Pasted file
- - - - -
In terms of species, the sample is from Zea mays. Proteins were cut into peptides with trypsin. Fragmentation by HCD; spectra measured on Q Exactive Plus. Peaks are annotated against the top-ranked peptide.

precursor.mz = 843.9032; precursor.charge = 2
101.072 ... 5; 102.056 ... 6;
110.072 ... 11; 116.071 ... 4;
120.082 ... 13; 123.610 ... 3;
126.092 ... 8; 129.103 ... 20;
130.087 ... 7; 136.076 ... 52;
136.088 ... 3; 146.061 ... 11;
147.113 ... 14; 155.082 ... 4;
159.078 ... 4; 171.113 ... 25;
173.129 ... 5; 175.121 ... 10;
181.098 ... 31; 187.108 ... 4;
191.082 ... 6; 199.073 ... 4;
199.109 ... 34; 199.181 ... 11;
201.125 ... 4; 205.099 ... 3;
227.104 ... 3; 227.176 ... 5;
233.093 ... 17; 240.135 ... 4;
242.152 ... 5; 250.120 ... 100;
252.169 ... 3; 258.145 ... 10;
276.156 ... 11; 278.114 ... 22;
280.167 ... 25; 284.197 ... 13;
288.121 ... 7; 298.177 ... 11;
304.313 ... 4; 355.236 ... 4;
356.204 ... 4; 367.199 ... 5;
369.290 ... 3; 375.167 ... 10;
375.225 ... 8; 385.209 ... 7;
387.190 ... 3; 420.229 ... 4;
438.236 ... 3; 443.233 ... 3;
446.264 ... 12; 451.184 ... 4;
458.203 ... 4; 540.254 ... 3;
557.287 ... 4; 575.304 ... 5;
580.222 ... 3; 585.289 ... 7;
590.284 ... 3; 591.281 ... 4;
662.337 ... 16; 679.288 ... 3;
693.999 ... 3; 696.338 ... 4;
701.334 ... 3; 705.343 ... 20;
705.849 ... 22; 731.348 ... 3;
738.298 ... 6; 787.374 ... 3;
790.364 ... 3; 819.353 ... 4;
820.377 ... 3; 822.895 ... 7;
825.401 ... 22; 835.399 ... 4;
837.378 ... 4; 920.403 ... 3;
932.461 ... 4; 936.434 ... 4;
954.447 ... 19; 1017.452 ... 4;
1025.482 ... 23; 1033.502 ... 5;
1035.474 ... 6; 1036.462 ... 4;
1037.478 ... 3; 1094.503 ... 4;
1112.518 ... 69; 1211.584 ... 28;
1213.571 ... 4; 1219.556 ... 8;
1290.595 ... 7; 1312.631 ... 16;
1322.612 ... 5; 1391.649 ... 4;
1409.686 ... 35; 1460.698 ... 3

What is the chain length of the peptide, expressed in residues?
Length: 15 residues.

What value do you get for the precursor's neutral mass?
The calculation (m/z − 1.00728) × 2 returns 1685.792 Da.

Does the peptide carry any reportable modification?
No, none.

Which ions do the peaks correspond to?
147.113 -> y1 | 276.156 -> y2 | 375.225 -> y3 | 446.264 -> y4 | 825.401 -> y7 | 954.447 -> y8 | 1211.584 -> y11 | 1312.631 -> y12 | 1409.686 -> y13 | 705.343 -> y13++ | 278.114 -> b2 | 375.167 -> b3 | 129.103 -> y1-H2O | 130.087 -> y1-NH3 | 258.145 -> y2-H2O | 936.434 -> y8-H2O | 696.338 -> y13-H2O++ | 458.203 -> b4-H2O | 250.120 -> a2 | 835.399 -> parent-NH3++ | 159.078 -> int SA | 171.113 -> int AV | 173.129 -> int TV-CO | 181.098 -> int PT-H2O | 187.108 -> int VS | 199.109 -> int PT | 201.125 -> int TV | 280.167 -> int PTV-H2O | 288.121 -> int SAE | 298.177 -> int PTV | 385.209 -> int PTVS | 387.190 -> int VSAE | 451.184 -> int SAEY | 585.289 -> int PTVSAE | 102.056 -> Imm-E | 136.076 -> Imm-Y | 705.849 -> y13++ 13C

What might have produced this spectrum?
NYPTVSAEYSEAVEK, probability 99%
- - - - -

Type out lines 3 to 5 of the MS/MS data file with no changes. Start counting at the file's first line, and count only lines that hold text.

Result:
101.072 ... 5; 102.056 ... 6;
110.072 ... 11; 116.071 ... 4;
120.082 ... 13; 123.610 ... 3;